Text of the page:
How to Care for a Wheelchair

And Other Adventures in Managing Your Health Care

Mobility is a common concern for those with disabilities and their caregivers. Long term care equipment such as wheelchairs, shower chairs, and lifts are extremely expensive. These items are invaluable to people with disabilities, but sometimes people are new to using such equipment. Caring for these pieces of machinery isn’t complicated but there are some simple things that can be done to prolong their use. I have cerebral palsy and have used a wheelchair my entire life. In this article, I will relate some of my knowledge and experience to hopefully help inform those new to the use of wheelchairs.

Safety when using home health equipment is also very important. As they are vital to many aspects of life they are not items that are only used a few times monthly or weekly so using them safely is key to reducing accidents. This form of safety includes keeping things clean and wheels unobstructed.

Most manual wheelchairs are portable and easy to care for because they can be easily wiped down with a hot and soapy cloth, rinsed and dried very thoroughly. Any cloth surfaces will take longer to dry so you may want to clean them just before going to bed so that they can dry overnight. This should be done about once a month for manual wheelchairs or more frequently if you are very active or have bladder or bowel control problems.

Always do your best to avoid thick mud when out and about no matter what type of chair you are using. These kinds of things can cause an unsafe situation; making the chair difficult to move even after it leaves the mud. The mud can dry and make the tires and wheel axles making movement difficult and even cause it to stop! Obviously, this would not be a safe situation if you are outdoors; moving through a parking lot or busy sidewalk.

No matter what type of wheelchair you are using always avoid going onto uneven ground or pavement whenever possible. This can very dangerous causing the wheelchair to tip or completely capsize with you inside! It is always best to know the area you are traveling in and keep an eye out for alternate route and cracks or other deviations in the ground or pavement.

If you use an electric wheelchair, I would recommend getting flat-free tires if possible. In my experience, they are infinitely more safe than regular tube tires. Tube tires deflate completely and quickly leaving the chair off balance which is very dangerous. If one is punctured it can lead to the chair tipping or stalling at a crucial moment.

Electric wheelchairs are more complicated to care for and much more expensive. They usually have seating systems made specifically for the user to help align bones and muscles to provide maximum health, growth, and comfort for the person using it. Many people with disabilities are in their chairs for half a day or more with a few brief exceptions, adults especially.

It is vitally important to take time with wheelchair vendor companies to get the right seating system. These can cost several hundred dollars in and of themselves and need proper care. Some are stationary foam seats with leather like coverings in a pinch these can be wiped down fairly easily, but usually need hand washing once every few months. Hot water and soap are always the best option for cleaning seat covers and cushions. Hanging them to air-dry is usually the recommended way to dry them.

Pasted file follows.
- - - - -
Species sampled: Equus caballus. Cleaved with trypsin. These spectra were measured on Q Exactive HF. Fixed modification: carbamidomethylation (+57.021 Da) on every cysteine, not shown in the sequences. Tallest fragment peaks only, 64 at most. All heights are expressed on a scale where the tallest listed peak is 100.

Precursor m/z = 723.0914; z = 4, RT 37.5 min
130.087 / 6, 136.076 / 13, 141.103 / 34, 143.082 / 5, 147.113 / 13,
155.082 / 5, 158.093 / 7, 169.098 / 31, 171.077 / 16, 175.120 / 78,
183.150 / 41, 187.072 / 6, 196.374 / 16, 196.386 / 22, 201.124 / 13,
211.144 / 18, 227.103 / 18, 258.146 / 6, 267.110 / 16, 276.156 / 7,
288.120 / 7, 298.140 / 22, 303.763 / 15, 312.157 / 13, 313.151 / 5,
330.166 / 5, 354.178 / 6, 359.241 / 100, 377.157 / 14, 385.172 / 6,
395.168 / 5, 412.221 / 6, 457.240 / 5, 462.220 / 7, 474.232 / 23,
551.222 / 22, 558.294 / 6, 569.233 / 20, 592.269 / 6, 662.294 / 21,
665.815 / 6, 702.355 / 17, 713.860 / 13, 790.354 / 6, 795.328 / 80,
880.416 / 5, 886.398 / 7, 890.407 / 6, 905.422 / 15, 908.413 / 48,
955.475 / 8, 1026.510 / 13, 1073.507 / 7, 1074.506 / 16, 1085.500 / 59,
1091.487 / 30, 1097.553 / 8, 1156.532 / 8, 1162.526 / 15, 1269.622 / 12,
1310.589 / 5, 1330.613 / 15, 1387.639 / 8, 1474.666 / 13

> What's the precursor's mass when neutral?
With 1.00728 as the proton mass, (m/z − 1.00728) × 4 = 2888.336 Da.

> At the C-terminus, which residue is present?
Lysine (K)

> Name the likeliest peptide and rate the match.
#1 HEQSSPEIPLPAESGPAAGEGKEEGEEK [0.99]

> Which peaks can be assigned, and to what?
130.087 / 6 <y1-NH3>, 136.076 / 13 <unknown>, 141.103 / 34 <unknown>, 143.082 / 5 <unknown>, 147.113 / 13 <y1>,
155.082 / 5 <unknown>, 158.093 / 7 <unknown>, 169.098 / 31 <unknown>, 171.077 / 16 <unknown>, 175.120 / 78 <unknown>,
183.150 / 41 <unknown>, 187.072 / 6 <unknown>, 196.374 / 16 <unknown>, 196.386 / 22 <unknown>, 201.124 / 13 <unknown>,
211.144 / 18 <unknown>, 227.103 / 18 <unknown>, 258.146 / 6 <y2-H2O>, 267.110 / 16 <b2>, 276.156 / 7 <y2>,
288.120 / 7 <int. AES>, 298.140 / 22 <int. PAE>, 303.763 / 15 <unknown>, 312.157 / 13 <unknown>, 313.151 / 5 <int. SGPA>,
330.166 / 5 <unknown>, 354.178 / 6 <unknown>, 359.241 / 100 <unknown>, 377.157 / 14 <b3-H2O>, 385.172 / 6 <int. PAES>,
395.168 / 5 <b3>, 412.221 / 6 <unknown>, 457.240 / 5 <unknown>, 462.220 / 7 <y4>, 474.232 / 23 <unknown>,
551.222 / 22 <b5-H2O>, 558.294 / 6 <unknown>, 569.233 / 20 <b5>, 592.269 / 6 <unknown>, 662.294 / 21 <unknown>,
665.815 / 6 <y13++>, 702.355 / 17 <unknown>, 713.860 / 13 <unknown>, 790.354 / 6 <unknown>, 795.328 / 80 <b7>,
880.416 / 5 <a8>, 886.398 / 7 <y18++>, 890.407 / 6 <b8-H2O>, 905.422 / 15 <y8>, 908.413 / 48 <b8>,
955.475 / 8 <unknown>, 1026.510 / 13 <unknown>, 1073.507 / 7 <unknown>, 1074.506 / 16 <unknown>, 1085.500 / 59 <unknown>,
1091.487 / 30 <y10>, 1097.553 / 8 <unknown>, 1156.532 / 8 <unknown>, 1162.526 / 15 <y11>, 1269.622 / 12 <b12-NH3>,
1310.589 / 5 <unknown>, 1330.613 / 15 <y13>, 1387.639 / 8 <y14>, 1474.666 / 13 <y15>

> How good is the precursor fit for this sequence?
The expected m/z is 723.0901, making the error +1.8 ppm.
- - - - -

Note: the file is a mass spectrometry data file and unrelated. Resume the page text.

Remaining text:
Electric wheelchairs are much heavier weighing about 3 to 4 hundred pounds. This is largely due to most of the materials used to make them heavy gauge plastic and metal. There are electrical parts that are encased in either plastic or rubber. Do your best to keep these encasements intact, if something does happen use electrical tape or plastic to cover any opening to protect it from potentially problematic water and debris and get a repair as soon as possible. Always make sure your chair is switched off when making these sorts of on-the-spot emergency repairs.

If your battery casings or controller casings crack DO NOT proceed with making any make shift repairs and call someone to assist you in moving to another chair immediately. Once you have reached safety contact your vendor or repair company immediately. Make shift repairs are meant for minor superficial shorts only. If you make any repairs on your own do so with a full knowledge of your chair and at your own risk. Always read the instruction manual before you begin using it.

Batteries usually need charging a few times a week if not everyday. Always operate on as full a battery as possible. The best time to do this is overnight or during a time when some sort of lengthy task is being done and other mobility equipment is being used.

 

I also recommend getting new tires as often as insurance will allow, even flat-free tires need replacement about once a year(or as often as replacement is allowed by your insurance company per wheelchair) as traction doesn’t last forever. I recommend replacement of batteries and any seating system as often as possible. During any replacement of parts or repair, it is very likely that you will be without your normal chair. These could take weeks or months and sometimes, no matter how hard you work a few years. This isn’t easy but you will come out stronger for it. I promise.

You may also incur costs of picking up or dropping off the equipment, this can range anywhere from 20 to 35 dollars each way, often due upfront. The average cost of many electric wheelchairs range in the tens of thousands of dollars.